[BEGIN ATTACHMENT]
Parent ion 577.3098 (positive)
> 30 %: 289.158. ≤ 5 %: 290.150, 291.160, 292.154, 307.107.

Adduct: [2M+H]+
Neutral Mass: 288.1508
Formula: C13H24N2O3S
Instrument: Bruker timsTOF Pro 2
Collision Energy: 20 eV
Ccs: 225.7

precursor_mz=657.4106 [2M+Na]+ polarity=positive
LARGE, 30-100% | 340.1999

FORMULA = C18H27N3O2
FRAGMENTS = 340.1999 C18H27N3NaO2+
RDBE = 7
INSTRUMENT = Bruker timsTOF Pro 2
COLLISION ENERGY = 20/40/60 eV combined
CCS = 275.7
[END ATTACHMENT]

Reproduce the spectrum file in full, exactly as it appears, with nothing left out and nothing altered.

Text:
Parent ion 577.3098 (positive)
> 30 %: 289.158. ≤ 5 %: 290.150, 291.160, 292.154, 307.107.

Adduct: [2M+H]+
Neutral Mass: 288.1508
Formula: C13H24N2O3S
Instrument: Bruker timsTOF Pro 2
Collision Energy: 20 eV
Ccs: 225.7

precursor_mz=657.4106 [2M+Na]+ polarity=positive
LARGE, 30-100% | 340.1999

FORMULA = C18H27N3O2
FRAGMENTS = 340.1999 C18H27N3NaO2+
RDBE = 7
INSTRUMENT = Bruker timsTOF Pro 2
COLLISION ENERGY = 20/40/60 eV combined
CCS = 275.7